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Alison Vacca

Associate Professor, Director of Graduate Studies


I teach courses on the History of the Middle East and Islamic World (covering 600-1050 in the Fall and 1050-1500 in the Spring), as well as World History to 1500 and topics courses related to early Islamic history such as medieval Iran or Muslim-Christian Relations.

I am a historian of early Islam working on the caliphal provinces Armenia and Caucasian Albania. According to ʿAbbasid-era Arabic geographies, Armenia included what is now the modern Republic of Armenia and eastern Turkey. The neighboring Caucasian Albania (Arrān) stretched over the modern Republic of Azerbaijan and eastern Georgia. My primary goal is to integrate these medieval provinces into the broader history of the Iranian cultural sphere and early Islamic world. I do this through the investigation of several themes, including intercultural transmission of historical texts, quick-changing alliances in moments of intercommunal violence, and intermarriage across ethnic and religious lines.

My first monograph, Non-Muslim Provinces under early Islam: Islamic Rule and Iranian Legitimacy in Armenia and Caucasian Albania, was published by Cambridge University Press in 2017 and received the 2018 prize from the Central Eurasian Studies Society. In this book, I rely on Armenian and Arabic sources to investigate the regional memories of the pre-Islamic Sasanian past as a way to discuss the regions’ participation in the Iranian cultural sphere. Despite the nominal recognition of the ʿAbbasid Caliphate, local Iranian families de facto ruled much of the Islamic world from the ninth to eleventh centuries. Their use of various titles including “King of Kings” (malik al-mulūk in Arabic, mep‘et‘ mep‘e in Georgian, shāhanshāh in Persian, and šahnšah in Armenian) demonstrates that these families each expressed power through the reinvention of pre-Islamic Iranian vocabulary. This adoption of Sasanian-inspired political expressions is a shift in perspective. Before the Iranian intermezzo, Arabic and Armenian sources alike portrayed the caliphs as the heirs to Sasanian might. During the intermezzo, though, these local élite exerted control over the past, writing and rewriting the history and legacy of the Sasanian-era Caucasus to bolster competing claims to contemporary power.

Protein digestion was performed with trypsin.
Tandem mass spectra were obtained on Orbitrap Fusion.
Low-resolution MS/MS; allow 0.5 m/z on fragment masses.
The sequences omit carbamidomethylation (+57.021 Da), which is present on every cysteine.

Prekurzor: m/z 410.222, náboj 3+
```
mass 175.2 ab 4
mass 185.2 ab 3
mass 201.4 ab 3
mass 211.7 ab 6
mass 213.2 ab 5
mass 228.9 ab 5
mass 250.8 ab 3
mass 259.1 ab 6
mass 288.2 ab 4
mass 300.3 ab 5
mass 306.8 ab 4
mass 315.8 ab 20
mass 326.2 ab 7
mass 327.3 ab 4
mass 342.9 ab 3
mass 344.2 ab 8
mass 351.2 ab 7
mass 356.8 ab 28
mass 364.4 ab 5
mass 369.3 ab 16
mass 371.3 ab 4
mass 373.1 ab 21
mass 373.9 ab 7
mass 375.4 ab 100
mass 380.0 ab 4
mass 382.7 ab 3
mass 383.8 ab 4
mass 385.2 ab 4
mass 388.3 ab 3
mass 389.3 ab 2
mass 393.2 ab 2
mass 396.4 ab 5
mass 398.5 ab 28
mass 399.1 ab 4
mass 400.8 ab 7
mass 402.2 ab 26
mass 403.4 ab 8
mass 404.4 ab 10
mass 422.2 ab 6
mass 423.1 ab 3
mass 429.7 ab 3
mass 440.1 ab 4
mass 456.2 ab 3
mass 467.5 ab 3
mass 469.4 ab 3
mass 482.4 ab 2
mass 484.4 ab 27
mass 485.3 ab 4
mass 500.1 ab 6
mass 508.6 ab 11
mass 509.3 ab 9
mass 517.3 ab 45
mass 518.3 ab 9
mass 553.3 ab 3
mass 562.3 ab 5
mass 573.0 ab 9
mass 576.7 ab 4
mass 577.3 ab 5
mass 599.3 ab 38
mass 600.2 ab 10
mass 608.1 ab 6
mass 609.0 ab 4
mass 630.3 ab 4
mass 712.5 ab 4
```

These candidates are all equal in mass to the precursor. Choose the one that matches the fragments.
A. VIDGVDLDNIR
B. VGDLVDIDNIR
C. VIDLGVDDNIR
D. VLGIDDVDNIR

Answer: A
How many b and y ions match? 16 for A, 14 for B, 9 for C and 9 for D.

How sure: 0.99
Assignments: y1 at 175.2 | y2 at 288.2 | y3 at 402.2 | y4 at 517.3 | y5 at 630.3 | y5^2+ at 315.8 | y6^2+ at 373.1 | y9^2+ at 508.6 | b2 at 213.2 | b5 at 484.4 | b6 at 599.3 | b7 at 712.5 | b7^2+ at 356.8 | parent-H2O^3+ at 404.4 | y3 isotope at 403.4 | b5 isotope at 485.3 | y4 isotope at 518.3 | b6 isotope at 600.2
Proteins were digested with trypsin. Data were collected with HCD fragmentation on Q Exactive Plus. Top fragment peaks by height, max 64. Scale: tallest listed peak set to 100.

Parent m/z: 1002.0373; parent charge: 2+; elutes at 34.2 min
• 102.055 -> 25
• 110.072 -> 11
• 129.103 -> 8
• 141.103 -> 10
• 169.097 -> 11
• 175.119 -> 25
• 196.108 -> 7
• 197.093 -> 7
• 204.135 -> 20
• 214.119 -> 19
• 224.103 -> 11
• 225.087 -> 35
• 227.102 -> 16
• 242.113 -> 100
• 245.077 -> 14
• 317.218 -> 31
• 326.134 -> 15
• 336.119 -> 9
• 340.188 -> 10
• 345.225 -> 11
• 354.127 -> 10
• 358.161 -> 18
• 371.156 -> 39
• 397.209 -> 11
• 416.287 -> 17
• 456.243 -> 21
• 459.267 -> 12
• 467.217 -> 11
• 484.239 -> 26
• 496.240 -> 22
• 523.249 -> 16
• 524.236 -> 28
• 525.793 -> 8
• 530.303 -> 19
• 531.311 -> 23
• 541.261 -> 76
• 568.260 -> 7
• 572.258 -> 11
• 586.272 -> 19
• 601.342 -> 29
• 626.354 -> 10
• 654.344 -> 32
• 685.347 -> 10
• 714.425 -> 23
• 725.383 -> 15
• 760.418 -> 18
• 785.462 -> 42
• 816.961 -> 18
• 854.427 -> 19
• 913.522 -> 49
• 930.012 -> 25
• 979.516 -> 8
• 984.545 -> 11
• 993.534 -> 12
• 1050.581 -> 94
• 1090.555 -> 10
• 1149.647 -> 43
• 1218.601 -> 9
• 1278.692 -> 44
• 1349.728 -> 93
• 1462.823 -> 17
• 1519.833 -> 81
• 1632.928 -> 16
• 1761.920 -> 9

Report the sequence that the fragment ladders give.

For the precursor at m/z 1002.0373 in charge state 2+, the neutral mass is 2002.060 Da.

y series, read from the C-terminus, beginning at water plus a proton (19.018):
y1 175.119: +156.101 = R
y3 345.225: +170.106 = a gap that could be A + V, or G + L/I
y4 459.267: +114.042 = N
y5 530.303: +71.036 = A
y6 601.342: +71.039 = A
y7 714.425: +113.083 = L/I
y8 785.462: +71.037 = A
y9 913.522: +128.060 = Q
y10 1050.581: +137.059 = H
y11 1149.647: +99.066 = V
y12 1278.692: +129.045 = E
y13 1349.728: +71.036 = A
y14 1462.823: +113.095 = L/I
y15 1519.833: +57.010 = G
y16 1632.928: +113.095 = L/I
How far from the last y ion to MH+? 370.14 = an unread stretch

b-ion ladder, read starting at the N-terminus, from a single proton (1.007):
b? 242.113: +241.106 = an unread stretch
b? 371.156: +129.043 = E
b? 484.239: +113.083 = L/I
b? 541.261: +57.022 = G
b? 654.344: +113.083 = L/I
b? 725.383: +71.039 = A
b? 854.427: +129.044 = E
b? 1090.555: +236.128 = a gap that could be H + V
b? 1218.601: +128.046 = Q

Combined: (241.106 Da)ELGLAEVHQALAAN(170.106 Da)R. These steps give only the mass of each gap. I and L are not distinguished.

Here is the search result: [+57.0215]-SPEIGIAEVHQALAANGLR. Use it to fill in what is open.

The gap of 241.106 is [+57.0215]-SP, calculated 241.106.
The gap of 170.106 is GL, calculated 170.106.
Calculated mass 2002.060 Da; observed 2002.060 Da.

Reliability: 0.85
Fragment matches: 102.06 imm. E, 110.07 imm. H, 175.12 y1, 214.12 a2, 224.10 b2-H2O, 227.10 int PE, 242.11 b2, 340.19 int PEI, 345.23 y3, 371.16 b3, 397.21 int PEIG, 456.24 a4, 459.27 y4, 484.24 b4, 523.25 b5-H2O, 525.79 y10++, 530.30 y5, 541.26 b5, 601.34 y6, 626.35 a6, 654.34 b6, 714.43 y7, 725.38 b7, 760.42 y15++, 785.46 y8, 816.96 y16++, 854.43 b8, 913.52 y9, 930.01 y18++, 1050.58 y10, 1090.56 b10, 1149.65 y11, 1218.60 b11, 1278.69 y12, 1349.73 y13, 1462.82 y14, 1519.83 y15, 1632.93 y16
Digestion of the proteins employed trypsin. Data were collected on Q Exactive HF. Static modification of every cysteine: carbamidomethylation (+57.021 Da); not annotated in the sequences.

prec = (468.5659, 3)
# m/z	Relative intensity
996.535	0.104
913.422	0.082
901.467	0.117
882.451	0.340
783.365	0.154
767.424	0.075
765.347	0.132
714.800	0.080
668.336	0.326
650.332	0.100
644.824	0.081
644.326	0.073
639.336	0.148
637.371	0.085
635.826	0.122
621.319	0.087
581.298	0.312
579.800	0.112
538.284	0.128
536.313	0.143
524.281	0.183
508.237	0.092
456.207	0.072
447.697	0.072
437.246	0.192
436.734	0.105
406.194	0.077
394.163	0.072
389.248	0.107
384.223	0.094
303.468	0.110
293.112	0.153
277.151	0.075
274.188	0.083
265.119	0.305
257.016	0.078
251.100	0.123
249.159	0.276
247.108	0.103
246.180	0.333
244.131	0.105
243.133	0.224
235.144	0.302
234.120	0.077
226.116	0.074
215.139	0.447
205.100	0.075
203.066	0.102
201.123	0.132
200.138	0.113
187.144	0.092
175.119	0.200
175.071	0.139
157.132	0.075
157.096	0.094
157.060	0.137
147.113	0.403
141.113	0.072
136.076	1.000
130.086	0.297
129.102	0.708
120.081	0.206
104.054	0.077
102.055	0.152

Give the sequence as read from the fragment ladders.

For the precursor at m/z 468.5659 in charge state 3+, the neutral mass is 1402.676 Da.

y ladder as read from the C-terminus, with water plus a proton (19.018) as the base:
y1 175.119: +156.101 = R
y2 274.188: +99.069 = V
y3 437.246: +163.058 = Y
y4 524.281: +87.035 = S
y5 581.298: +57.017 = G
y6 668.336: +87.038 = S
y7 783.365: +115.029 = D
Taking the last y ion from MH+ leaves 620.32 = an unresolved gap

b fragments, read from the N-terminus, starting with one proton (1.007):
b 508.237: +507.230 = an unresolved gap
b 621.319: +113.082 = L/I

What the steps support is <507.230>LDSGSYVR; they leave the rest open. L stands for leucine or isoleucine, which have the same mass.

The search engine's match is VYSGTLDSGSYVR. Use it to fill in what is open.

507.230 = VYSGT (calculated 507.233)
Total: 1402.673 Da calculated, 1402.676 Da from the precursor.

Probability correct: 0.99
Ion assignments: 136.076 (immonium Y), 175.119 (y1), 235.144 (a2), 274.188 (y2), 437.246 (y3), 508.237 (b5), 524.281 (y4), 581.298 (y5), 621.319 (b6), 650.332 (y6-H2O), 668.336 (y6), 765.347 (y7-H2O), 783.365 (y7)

I am currently working on my second monograph project, Vardapets of Satan: Gender and the Construction of Otherness in the Medieval Caucasus, which explores how medieval (male) authors deployed stories about women from Sasanian rule to the arrival of the Seljuks in the eleventh century. While eastern Anatolia and the South Caucasus were home to famously diverse populations, extant sources rarely explicate the negotiation of this diversity except through the descriptions of élite women. Whether these women were Arab, Georgian, Armenian, or Khazar, the stories that men chose to circulate about them inscribe difference between communities and reveal deep-set anxieties about communal mixing. The most vibrant stories about women appear in texts that modern scholars have marked as “corrupted” or “popular.” Accordingly, one of the main methodological concerns of this monograph project is the rationale for employing such “unreliable” texts.

In addition to my second monograph project, I currently participate in two collaborative projects to edit and translate texts. The first project includes an edition and translation of an eighth-century Armenian history of the early Caliphate based on the oldest extant manuscript. This text covers the rise of Islam from the death of the Prophet Muḥammad in 632 to an abrupt end in 788. As an offshoot of that project, I am part of a second collaborative project to publish editions and translations of all five extant versions of the correspondence purportedly exchanged between an Umayyad caliph and Byzantine emperor in the eighth century. This Muslim-Christian polemic attests to conversations between Muslims and Christians in Arabic, Armenian, Latin, and Aljamiado. 


Ph.D. University of Michigan, Ann Arbor, 2013

MA in Near Eastern Studies, University of Michigan, Ann Arbor, 2010

BA, Nazareth College of Rochester, 2006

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